Most of the rules obviously apply to TV interviews but there are a few distinct things to bear in mind.
1. If you have to pay travel expenses (airfare, hotel, and food), you need to decide if your exposure justifies the cost. TV interviews on channels with commercials means the interview time runs five to eight minutes, although some are as long as eleven minutes. (And that will vary.) Sometimes I've had eleven minutes, sat through a commercial, followed by eleven more minutes of interview. And I've done double-eight-minute interviews.
Is it worth it to you (or can you afford) to spend up to $1,000 for a few minutes of exposure?
2. Dress appropriately for interviews, and for women, especially, don't overdress. When you receive an invitation, most of the time, you'll receive information on what not to wear, such as a lot of white.
Besides that, I suggest you dress conservatively. How would you dress if you went for a job interview? No matter how informal my hosts, I wear a tie. (If I feel overdressed, which I did only once), I can take off the tie and open my collar.
2. Look at the host while talking. Ignore the camera unless the host says, "Please look directly into the camera and tell our folks at home . . . " That has happened to me a few times. Otherwise, keep your eyes on your host.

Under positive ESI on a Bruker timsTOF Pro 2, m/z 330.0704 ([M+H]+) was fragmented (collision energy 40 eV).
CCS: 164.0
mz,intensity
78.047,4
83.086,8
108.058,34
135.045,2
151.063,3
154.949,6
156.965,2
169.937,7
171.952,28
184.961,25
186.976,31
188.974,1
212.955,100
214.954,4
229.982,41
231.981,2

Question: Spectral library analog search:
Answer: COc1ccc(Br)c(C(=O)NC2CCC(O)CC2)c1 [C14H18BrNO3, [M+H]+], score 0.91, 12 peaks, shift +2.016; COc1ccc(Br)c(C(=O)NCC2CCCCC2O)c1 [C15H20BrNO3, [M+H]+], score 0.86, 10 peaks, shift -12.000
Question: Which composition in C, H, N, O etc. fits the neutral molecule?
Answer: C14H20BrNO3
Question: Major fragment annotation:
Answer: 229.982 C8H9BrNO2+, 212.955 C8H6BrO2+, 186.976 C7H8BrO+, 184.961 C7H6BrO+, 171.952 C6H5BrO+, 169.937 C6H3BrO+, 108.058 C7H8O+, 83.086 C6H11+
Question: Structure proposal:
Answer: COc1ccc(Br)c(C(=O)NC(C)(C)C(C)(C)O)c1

3. Always carry extra copies of your book and a copy of your suggested questions. One TV station on which I've appeared nine times has revolving hosts, so I don't know who will interview me. That's not a problem, but it means that the interviewer may not have the book or questions. You can graciously provide them.
4. Bring one or two extra books to give to other guests—if you think they'll appreciate them. I also give them my business card or a bookmark with my contact information. I can think of two occasions when another guest has contacted me later.
5. If you're comfortable doing so, hold a copy of the book in your lap. If the hosts don't hold up the book for the camera, you can do it when you're talking. Just hold it up as you talk, and make sure they can read the cover.
6. Smile. I'm amazed at the nervousness of some authors who are so tense it's as if their faces froze five minutes before the interview began.